Vegas shooter's weapons cache included devices enabling automatic gunfire, report says

By Perry Chiaramonte

Published October 02, 2017

Stephen Paddock’s ability to kill scores of concertgoers Sunday night may have come from using modified semi-automatic weapons with high-capacity magazines, something that enabled him to shoot hundreds of rounds in just a few minutes.

When the feds stormed the hotel room that the 64-year-old Nevada resident used to launch his massacre, they found 23 weapons -- along with two devices that are attached to the stocks of semi-automatic guns to allow fully automatic gunfire, two officials familiar with the investigation told The Associated Press.

Automatic weapons fire a stream of bullets when the trigger is pulled once and held. They differ from semiautomatic weapons, which require one trigger pull for eachz round fired. 

Unless a person is a member of the military or a police agency, obtaining an automatic firearm is difficult and expensive. Potential buyers must first locate a gun dealer who is authorized to sell automatic weapons. Then they must submit applications to both federal and local agencies. If those applications are approved, the buyer must pay $200 for a tax stamp.

But semi-automatic rifles can be modified to fire fully automatic. Sometimes, add-on devices are attached to the stock that allows a method called bump firing – in which the shooter uses the recoil of the gun to push the trigger against the stationary finger allowing for a rapid succession of shots, similar to a fully automatic firearm. Devices called bump stocks can be attached to the rear of a semi-automatic to help facilitate this method.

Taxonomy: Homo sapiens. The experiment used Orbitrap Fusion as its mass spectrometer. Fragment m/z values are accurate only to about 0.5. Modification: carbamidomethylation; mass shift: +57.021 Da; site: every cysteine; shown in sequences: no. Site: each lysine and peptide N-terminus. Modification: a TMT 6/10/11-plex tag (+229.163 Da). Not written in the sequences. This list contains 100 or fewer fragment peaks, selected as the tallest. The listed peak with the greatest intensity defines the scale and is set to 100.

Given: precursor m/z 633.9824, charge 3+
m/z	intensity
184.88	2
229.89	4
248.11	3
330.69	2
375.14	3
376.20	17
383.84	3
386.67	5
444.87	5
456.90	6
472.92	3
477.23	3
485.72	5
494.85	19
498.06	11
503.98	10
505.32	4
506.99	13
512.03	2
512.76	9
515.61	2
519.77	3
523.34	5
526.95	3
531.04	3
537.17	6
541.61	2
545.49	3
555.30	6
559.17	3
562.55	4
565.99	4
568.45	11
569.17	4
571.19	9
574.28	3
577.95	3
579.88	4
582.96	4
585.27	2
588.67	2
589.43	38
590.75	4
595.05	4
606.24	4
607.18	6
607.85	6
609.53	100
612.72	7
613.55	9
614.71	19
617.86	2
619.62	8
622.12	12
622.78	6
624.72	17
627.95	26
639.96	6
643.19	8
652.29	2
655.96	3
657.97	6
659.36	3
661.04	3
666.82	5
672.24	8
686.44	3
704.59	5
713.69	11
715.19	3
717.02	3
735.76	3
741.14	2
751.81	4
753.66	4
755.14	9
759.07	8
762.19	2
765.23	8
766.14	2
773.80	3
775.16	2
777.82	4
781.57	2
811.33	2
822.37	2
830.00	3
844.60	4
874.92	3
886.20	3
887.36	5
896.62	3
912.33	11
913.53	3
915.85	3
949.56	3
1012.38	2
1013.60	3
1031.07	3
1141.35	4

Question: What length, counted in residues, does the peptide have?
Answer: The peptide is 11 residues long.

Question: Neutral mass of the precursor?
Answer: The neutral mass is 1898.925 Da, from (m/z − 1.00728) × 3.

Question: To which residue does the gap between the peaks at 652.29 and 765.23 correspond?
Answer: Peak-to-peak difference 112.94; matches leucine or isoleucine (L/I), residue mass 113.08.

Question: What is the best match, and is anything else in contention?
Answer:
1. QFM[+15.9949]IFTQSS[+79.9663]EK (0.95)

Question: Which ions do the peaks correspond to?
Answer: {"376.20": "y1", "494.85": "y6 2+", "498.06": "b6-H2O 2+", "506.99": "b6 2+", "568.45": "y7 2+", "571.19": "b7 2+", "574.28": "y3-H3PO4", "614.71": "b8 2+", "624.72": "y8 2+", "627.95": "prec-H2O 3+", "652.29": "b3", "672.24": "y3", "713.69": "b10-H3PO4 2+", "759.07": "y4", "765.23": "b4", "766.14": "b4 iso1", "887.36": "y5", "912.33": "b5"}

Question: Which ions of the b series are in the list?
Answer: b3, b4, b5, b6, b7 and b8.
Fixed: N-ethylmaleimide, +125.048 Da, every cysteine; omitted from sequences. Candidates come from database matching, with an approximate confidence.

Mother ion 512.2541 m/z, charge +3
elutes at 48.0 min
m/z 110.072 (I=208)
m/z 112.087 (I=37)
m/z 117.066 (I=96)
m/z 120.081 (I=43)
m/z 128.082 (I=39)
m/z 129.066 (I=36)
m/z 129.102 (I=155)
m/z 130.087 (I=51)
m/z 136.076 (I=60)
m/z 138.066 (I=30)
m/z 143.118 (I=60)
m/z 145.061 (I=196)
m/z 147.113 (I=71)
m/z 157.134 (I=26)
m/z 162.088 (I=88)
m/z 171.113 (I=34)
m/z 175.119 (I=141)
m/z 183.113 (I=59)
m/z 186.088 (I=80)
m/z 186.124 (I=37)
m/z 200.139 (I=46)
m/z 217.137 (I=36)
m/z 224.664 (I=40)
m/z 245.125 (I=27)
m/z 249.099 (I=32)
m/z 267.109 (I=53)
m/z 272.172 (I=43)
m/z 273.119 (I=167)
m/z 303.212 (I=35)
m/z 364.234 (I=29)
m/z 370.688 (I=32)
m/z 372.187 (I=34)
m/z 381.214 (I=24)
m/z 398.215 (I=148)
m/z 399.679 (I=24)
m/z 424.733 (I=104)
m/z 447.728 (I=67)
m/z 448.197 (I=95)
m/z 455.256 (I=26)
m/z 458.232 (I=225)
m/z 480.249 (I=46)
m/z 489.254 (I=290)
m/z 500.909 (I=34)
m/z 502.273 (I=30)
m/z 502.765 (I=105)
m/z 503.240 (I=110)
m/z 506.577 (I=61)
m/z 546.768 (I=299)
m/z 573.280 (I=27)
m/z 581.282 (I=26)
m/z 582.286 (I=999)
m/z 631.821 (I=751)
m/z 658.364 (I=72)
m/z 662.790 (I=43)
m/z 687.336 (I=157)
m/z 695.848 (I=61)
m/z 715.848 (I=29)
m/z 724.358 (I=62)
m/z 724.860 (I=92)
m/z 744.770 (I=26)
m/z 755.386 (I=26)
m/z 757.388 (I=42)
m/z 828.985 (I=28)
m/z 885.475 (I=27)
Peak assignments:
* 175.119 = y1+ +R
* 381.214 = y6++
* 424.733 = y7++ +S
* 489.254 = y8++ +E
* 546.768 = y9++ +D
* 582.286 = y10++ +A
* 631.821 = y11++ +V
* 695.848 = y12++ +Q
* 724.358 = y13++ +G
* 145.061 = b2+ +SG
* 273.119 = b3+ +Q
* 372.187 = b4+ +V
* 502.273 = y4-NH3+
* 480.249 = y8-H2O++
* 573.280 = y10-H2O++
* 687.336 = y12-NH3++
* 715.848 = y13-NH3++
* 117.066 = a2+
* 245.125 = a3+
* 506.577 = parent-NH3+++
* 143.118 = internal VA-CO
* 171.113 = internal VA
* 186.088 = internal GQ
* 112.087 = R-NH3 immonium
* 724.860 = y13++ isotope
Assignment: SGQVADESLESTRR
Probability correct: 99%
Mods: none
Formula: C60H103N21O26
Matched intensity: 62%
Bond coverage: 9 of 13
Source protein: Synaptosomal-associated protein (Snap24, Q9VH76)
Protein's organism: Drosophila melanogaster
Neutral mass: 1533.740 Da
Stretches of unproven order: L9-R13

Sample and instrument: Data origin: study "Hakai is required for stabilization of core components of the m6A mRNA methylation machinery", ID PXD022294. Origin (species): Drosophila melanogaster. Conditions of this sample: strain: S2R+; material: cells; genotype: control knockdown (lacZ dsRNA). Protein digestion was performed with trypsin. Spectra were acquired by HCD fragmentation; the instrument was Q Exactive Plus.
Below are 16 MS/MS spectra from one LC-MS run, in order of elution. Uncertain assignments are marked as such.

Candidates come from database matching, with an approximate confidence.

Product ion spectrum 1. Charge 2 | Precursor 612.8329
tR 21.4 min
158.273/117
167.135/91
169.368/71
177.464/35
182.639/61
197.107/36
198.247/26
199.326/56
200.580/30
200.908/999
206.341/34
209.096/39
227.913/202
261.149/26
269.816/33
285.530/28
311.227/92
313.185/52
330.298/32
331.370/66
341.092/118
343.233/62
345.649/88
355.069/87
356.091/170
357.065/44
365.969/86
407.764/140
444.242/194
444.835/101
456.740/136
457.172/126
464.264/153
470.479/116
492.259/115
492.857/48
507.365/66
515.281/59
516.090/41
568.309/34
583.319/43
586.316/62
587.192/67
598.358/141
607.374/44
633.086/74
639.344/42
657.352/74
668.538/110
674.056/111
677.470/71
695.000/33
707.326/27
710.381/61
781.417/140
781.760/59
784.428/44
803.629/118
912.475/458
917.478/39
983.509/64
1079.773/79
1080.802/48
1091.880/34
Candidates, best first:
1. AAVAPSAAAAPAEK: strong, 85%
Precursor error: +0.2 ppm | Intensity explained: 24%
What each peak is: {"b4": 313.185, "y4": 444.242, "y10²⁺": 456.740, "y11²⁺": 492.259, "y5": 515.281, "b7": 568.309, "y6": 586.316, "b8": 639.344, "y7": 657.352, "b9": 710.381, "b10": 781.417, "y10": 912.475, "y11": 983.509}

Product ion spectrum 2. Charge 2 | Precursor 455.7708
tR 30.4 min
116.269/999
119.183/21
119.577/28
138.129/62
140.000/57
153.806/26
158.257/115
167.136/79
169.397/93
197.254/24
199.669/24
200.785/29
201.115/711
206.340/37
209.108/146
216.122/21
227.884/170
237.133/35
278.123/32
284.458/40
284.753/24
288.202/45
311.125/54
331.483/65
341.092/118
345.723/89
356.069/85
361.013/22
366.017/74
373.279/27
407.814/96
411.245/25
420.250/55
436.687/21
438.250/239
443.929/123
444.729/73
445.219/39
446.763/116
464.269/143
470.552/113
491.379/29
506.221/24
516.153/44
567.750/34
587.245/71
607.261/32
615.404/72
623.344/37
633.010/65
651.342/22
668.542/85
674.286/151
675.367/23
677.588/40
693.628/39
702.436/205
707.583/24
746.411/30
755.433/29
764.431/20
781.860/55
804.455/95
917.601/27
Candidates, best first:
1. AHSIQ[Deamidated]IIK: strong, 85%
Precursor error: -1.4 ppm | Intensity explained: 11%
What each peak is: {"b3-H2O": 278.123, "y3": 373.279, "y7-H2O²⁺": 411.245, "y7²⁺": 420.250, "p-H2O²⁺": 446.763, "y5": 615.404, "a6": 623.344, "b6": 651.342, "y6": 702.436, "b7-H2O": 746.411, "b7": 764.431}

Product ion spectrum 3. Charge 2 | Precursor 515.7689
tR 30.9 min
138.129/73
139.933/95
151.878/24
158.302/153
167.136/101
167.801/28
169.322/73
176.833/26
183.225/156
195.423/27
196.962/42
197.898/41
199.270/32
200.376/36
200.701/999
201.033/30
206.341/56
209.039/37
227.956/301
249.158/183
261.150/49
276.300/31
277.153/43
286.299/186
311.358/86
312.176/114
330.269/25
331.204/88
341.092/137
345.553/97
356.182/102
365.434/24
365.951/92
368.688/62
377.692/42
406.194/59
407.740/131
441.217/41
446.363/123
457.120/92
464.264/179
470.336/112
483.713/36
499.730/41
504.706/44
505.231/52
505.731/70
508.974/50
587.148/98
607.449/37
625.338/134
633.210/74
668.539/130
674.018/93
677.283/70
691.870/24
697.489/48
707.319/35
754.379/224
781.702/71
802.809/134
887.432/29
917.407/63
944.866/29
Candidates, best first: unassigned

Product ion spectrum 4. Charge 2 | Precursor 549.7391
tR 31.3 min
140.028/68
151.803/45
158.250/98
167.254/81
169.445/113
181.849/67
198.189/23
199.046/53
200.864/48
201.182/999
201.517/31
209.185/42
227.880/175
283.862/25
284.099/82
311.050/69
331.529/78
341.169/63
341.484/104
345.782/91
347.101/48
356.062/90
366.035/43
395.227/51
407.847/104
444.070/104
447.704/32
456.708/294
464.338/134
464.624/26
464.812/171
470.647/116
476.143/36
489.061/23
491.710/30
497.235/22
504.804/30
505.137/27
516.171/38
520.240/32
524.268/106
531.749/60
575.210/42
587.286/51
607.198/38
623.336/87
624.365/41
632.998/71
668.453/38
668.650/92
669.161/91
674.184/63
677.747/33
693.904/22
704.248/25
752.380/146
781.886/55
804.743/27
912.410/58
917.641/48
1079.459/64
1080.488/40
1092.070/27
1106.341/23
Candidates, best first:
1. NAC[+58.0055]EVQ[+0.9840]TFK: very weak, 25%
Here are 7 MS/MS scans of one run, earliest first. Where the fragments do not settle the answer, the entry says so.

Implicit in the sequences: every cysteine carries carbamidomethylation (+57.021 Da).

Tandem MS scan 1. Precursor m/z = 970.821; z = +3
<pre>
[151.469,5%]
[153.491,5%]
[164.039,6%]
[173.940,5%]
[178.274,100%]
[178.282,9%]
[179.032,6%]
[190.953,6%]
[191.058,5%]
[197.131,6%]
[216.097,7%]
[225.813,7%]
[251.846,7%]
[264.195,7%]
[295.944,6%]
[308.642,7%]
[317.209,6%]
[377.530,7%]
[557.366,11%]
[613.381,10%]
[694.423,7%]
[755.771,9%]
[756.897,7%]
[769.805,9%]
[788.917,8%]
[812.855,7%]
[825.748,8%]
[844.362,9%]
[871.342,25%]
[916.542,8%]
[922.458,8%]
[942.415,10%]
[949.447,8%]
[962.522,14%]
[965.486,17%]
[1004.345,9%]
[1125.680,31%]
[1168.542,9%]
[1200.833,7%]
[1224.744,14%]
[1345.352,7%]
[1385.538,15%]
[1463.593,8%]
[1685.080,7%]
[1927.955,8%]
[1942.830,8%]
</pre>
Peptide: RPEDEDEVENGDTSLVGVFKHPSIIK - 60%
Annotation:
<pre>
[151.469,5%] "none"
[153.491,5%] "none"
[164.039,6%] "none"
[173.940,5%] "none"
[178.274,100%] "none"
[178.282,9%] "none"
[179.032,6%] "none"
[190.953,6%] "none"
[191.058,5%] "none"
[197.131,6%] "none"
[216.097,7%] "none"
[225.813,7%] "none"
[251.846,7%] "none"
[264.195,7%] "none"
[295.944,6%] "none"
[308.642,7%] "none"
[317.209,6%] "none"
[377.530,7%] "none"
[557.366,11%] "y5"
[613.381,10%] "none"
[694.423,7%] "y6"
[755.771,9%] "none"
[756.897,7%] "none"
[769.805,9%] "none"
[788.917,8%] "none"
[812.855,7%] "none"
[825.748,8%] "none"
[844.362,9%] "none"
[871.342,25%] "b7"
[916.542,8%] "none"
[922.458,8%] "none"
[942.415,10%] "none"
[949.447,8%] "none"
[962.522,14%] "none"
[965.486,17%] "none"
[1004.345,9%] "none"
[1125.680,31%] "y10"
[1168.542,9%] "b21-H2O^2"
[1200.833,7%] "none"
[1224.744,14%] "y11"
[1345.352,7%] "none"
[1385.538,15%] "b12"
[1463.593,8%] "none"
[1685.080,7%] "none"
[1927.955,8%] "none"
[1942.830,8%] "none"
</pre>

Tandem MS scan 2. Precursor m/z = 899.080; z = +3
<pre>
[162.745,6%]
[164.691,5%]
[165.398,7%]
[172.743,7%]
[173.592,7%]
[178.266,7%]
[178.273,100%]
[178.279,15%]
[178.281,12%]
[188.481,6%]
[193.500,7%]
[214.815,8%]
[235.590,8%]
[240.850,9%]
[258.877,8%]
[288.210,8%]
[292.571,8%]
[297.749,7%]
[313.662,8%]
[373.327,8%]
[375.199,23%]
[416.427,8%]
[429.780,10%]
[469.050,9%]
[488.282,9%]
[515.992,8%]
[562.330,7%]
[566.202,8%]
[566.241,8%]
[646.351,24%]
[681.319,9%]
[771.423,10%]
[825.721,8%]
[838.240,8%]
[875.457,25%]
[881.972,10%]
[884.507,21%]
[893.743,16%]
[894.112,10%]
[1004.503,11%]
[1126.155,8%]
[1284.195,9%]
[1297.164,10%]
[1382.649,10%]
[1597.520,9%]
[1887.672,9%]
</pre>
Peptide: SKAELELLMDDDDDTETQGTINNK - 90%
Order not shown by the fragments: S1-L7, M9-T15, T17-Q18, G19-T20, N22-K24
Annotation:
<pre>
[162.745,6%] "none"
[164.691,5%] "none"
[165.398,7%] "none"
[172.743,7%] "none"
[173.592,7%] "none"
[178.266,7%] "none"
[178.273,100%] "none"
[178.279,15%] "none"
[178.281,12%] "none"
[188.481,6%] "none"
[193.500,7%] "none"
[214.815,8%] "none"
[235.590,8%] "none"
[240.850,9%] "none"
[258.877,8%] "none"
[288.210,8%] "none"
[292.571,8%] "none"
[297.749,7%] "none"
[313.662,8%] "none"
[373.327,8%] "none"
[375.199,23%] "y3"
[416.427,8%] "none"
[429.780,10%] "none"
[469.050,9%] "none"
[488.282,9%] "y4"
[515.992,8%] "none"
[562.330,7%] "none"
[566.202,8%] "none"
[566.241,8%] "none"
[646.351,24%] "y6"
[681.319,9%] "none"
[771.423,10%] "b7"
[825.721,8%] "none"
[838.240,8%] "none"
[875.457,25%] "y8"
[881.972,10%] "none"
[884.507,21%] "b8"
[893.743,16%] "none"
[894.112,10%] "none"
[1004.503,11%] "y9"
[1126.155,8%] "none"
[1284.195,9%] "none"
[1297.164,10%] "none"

Other devices like a trigger crank can also modify these weapons so they fire in an automatic fashion at a low cost.

Weapons found in Paddock’s cache included an AR-15-style and AK-47-style rifles, according to The Wall Street Journal. The latter can switch between automatic and semi-automatic firing but most manufacturers sell a semi-automatic version only.

The owner of a Utah gun store said the Las Vegas shooter visited the shop several times this year and bought a shotgun after passing a federal gun background check.

Dixie GunWorx owner Chris Michel said Paddock claimed he was new to the area and was visiting local gun shops.

Paddock bought the shotgun in February and last visited the store in St. George, Utah, in the spring. It’s a 40-minute drive from where Paddock lived in Mesquite, Nevada.

Michel says he chatted with Paddock to get to know him and make sure there were no signs that he should not be allowed to buy a gun.

The Associated Press contributed to this report.

Perry Chiaramonte is a reporter for FoxNews.com. Follow him on Twitter at @perrych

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